It never gets any easier to watch, to absorb the horrifying reality depicted in “The Diary of Anne Frank.” I don’t know how many times I’ve heard Anne’s story, and felt both worry and awe. Each time, it rattles a nervous bone, and by lights down, it strengthens my spine a little more. And yet, the fear of redundancy, of complacency or, worse, irrelevance lingers.
So when a new production of Frances Goodrich and Albert Hackett’s stage adaptation of Frank’s posthumously published diary comes your way, like the beautiful one staged at the Lancaster Opera House, you give it another chance. You lean into it, to listen to Anne’s life, and not to her death.
About how ordinary a girl she was before her family fled Germany for the seemingly safer Netherlands. About how beautifully loud she was about life, on the page and in the quarantined annex in which she and eight other souls hid in silence from the Nazis.
About how she just wanted to be kissed by a boy, and ride bikes with her girlfriends, and chat with her sister, and argue with her mother.
Wendy Kesselman’s adaption of Goodrich and Hackett’s play puts more handprints on Frank’s insular, intimate source material. Sometimes this clouds the portrait. But thanks to a wonderful portrayal by Mira Steuer, filled with spirit and verve, we have clarity. Here we meet Annika.
The talented Steuer, a high school freshman, is tonally perfect as the precocious 15-year-old. She plays her age above all other traits, which means we see Frank as she might actually have been: scared and confused, as most were at that time, but also passionate, easily sparked, hormonally charged.
Even in David Dwyer’s detailed set and Nicholas Quinn’s impressionistic lighting, Steuer’s emotional base coat is the production’s most refreshing quality.
An attentive and close ensemble pays extra attention to many raw moments. As parents Otto and Edith Frank, Caitlin Baeumler Coleman and Stan Klimecko are fearful caregivers. They hold onto their children for strength even when their children need it more. How they don’t crumble is anyone’s guess. Fine performances from both, despite Kesselman’s cursory character development. Also underwritten is older sister Margot, played suitably by Louise Koessler.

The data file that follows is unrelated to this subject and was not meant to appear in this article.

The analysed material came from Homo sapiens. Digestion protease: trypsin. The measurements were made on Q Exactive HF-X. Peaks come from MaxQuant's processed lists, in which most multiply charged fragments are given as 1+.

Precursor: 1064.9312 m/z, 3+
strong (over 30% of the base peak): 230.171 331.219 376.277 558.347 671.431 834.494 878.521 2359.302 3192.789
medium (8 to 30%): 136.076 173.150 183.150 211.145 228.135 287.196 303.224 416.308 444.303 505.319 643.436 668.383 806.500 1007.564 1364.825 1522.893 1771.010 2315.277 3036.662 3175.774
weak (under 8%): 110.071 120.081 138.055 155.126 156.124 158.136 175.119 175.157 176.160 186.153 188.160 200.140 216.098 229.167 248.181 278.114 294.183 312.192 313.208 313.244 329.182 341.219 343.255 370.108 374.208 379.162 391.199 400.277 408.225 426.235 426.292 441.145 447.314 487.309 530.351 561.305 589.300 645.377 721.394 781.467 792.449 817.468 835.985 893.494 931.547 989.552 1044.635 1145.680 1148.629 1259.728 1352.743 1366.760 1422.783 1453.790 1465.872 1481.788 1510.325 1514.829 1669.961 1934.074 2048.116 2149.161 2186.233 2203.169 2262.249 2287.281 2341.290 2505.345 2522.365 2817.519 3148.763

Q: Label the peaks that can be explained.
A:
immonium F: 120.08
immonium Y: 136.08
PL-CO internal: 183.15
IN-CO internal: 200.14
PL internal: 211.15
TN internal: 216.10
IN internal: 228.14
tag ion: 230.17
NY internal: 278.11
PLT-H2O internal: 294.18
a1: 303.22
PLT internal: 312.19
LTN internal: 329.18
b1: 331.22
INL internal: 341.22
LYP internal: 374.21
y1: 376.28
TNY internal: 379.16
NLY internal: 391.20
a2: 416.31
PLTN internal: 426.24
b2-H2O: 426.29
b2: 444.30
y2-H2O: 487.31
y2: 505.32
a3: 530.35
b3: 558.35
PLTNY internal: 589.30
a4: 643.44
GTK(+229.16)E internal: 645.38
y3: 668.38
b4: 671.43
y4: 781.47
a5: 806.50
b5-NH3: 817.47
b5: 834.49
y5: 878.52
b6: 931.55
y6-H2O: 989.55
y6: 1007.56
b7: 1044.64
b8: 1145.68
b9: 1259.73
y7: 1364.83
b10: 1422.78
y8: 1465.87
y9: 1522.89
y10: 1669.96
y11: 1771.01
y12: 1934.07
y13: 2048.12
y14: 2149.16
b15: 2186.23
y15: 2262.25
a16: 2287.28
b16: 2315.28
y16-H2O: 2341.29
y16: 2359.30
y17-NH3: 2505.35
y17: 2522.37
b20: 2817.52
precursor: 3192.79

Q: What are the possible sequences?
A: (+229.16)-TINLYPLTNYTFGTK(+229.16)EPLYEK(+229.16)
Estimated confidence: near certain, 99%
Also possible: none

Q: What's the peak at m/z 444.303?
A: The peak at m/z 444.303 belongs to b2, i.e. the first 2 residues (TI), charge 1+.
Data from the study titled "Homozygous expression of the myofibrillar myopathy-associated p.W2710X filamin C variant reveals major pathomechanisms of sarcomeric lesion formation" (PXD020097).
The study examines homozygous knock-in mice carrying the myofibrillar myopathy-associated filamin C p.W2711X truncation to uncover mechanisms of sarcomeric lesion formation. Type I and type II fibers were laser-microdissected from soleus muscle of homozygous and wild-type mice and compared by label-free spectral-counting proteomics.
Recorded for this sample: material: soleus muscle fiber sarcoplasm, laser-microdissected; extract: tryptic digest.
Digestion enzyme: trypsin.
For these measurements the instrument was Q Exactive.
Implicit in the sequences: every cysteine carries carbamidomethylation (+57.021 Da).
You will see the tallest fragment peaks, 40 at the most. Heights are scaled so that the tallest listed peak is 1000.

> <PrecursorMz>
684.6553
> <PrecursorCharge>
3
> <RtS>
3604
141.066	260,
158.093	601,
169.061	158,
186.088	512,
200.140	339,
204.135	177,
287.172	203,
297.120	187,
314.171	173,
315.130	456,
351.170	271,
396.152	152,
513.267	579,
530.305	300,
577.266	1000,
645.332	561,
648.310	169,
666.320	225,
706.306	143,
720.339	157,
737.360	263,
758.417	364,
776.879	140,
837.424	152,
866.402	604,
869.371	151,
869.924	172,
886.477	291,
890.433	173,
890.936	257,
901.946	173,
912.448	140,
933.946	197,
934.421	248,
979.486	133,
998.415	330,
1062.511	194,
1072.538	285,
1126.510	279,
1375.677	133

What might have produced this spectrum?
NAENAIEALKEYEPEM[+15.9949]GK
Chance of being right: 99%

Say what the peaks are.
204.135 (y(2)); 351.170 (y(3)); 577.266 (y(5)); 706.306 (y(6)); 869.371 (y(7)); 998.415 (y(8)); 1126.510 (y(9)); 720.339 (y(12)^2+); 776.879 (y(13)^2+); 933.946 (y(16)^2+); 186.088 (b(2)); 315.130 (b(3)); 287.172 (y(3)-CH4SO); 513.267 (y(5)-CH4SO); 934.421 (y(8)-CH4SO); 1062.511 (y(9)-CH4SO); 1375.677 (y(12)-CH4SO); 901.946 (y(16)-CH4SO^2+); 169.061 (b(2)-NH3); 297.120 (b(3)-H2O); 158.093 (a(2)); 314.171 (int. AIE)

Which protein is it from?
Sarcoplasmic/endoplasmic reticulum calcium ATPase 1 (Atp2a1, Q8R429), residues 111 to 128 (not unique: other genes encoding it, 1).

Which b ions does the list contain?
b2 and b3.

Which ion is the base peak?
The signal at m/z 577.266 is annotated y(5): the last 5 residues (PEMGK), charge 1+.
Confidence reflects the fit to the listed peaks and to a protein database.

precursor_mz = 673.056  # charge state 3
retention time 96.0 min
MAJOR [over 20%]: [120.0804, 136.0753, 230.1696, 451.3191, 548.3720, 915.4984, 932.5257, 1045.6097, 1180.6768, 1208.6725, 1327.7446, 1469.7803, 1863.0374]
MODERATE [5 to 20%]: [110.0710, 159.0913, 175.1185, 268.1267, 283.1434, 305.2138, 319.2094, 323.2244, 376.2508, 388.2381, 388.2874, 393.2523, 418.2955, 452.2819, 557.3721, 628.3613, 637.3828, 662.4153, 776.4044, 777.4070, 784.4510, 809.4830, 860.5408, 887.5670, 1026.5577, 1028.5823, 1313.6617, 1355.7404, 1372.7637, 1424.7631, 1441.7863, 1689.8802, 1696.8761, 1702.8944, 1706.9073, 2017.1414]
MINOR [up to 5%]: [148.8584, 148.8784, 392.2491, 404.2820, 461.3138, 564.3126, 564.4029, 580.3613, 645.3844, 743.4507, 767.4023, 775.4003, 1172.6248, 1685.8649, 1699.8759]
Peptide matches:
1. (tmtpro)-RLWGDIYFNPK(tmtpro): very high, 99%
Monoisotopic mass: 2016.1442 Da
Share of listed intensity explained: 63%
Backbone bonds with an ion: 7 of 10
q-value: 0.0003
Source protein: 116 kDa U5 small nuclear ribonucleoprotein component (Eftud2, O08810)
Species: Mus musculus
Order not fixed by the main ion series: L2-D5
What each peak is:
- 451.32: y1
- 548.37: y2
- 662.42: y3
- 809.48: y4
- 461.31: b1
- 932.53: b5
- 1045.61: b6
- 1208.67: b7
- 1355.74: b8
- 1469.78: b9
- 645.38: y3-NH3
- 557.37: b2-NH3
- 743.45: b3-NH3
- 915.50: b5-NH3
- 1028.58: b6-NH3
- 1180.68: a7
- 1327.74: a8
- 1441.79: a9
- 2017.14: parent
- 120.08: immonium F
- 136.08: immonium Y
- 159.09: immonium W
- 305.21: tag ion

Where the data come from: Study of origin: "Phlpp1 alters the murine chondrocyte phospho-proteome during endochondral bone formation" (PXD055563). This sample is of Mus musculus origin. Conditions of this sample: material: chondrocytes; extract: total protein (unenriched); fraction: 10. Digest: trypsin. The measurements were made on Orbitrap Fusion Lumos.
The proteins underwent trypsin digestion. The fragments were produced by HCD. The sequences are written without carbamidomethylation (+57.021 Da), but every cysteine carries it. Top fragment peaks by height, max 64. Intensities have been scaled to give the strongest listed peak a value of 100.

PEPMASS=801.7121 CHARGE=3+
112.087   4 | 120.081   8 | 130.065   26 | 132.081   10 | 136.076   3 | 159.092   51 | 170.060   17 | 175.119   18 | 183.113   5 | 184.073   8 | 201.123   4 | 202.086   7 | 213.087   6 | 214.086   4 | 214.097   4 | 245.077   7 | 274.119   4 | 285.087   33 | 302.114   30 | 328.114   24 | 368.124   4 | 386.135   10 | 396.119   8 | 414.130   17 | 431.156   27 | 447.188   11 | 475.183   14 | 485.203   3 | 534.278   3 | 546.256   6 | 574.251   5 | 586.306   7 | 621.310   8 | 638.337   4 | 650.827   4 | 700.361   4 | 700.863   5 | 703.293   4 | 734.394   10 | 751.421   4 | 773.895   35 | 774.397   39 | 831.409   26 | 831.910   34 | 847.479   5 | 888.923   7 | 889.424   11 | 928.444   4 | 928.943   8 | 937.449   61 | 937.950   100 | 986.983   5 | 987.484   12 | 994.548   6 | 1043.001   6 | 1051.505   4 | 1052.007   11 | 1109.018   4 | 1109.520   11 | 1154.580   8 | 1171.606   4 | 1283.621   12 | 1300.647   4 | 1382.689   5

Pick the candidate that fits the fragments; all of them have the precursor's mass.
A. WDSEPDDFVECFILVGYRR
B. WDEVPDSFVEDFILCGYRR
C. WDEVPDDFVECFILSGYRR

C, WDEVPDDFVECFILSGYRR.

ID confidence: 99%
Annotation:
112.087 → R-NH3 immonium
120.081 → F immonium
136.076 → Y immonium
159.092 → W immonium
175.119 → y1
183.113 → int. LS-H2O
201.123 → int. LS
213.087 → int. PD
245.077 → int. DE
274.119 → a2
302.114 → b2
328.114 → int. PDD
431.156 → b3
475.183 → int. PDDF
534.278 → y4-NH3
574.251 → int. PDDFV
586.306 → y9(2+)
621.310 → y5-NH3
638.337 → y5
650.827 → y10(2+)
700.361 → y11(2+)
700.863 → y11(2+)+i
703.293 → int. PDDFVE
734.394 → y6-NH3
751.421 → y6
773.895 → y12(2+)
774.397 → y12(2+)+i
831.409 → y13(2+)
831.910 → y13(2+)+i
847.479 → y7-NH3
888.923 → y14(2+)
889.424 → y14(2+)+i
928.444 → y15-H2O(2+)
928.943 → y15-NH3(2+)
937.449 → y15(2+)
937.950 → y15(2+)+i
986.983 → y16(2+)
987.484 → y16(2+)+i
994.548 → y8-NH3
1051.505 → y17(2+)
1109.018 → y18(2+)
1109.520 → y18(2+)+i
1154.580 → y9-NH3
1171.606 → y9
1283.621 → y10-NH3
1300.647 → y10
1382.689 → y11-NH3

David C. Mitchell and Josie DiVincenzo give keenly performative portrayals as the van Daans, whose family shares the space. Tempers flare in close quarters, with one bathroom to share, meager food provisions and days filled with required stillness. Mitchell and DiVincenzo are well tuned for flare-ups, and the pent-up pathos that follows.
As Miep Gies and Mr. Kraler, the Dutch who help secure the Franks and van Daans’ hiding place, Jessica Leigh Tokarsi and David Butler leave something to be desired, perhaps a sense of urgency or agency in their own punishable risk. Both feel two-dimensional in the few scenes they have.
Ian Michalski plays Mr. Dussel, a naturally uneasy dentist who joins the annex as a burden and obligation. Michalski is made for these kind of roles, where he can fly a flag of peculiarity and panache, and give a perfectly unique performance. Watch closely.
Director David Bondrow has done good work here, despite a rocky ending that failed to incite the terror of the play’s climax. He creates beautiful tableaux throughout the piece at fitting moments, such as around the Hanukkah menorah.
But it’s his incisive approach to intermission that pinched my evening’s biggest nerve. I’ll leave it a secret so you can discover it as we did on opening night, first with silence, then with pause, and ultimately, with deference. To stand witness to history as it happened, in the real moments between catastrophes and diary entries.
This visit was worth the effort.
“The Diary of Anne Frank”
3 stars (out of four)
Adaptation of the well-known diary of a young girl hiding from the Nazis with her family, newly adapted by Wendy Kesselman. Presented at the Lancaster Opera House, 21 Central Ave., Lancaster, through Feb. 18. For tickets, go to lancopera.org or call 683-1776